REST API theory

This is a level set for those who don't use REST APIs. Feel free to skip to the next lab if you are already comfortable.


REST API calls contact an endpoint using standard HTTP protocols.

If authentication is required then a bearer token will be included in an Authorization header.

The headers also include the Content-type, set to application/json.

The API operations are limited to Create, Read, Update or Delete, collectively known as CRUD operations.

The calls use the following methods:

Method Description
GET Reads and output information
PUT Creates a new resource if it does not exist
POST Usually used to create a new entity in an array or set, or effect an action
PATCH Usually used to update a property on an existing resource
DELETE Delete a resource

Note that there is some flexibility and usage is not strict. For instance you will often see PUT commands used to update resources or create if they do not exist (“crupdate”) and also partial updates.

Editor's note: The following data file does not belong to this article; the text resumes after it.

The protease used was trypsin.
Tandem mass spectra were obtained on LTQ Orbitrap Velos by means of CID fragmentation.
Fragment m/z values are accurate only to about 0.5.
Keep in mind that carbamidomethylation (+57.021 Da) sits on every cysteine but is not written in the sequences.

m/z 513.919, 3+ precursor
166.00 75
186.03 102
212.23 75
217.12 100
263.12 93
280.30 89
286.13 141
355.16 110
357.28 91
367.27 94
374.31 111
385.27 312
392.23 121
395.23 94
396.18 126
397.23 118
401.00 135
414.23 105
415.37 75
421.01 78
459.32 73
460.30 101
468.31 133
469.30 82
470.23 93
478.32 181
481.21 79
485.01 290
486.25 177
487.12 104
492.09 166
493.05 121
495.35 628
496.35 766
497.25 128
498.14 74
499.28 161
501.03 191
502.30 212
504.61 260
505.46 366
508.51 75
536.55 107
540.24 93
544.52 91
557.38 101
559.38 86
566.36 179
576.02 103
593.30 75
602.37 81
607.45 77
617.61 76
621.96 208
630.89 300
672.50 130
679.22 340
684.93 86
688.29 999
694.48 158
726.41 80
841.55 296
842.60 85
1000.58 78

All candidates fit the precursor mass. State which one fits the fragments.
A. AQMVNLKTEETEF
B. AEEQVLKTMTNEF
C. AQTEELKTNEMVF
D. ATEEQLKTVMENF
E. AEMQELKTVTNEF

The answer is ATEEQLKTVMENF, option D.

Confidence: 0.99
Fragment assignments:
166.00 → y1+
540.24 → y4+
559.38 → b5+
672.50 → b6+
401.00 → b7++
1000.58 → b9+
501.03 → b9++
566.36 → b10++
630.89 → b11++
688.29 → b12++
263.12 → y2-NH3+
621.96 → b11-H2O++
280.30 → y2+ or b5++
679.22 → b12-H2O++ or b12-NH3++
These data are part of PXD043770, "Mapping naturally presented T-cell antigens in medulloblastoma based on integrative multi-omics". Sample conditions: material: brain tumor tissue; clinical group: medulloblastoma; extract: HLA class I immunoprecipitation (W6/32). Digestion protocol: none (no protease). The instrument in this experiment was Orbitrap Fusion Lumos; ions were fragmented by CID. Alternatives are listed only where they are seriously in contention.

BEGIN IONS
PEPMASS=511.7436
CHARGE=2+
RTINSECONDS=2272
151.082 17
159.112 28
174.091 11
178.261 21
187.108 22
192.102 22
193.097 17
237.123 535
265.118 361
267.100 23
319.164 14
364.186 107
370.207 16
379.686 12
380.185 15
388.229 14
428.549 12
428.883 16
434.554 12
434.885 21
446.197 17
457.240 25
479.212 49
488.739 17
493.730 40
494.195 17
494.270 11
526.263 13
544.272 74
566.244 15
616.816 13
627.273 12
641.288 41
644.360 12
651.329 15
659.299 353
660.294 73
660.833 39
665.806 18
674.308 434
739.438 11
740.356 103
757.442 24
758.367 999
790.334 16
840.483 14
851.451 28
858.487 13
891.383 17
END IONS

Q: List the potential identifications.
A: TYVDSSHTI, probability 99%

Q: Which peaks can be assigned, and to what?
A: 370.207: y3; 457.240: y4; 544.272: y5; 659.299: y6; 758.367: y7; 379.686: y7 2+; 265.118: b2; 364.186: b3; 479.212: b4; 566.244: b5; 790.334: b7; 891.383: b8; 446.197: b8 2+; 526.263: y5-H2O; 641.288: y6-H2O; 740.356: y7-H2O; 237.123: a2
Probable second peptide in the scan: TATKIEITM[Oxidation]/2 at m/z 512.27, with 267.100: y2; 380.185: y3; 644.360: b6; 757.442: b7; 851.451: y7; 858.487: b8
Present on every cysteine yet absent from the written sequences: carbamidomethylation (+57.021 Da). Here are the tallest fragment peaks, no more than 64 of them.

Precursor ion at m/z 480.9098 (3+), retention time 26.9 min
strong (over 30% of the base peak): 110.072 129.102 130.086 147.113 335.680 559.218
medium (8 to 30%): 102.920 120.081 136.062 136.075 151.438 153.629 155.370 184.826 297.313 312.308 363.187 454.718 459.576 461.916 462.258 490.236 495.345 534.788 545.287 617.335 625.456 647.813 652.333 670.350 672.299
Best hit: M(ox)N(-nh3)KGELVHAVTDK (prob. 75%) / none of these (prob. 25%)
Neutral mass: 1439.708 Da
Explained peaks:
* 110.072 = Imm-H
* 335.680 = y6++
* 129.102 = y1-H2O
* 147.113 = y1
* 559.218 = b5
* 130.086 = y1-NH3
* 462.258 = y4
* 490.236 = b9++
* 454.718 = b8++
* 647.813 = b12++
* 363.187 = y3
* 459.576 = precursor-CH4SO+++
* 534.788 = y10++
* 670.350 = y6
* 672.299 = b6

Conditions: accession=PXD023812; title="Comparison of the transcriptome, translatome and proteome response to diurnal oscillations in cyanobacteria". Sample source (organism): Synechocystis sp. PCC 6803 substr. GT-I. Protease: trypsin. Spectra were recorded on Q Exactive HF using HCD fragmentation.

The path for the API call is the URI or unique resource identifier, i.e. the {scheme}://{host}/{resource_path}?{query_string}. Here is an example to read the resource group

Component Example
{scheme} https
{resource_path} /subscriptions/{subscriptionId}/resourceGroups/myResourceGroup
{query_string} api-version=2021-04-01

All Azure REST API output is in JSON format.

The input used for PUT, POST or PATCH calls is also in JSON format and is called the request body or payload.

The HTTP return codes are used to denote success or failure. A status code 200 is successful. Additional information may also be in the return headers.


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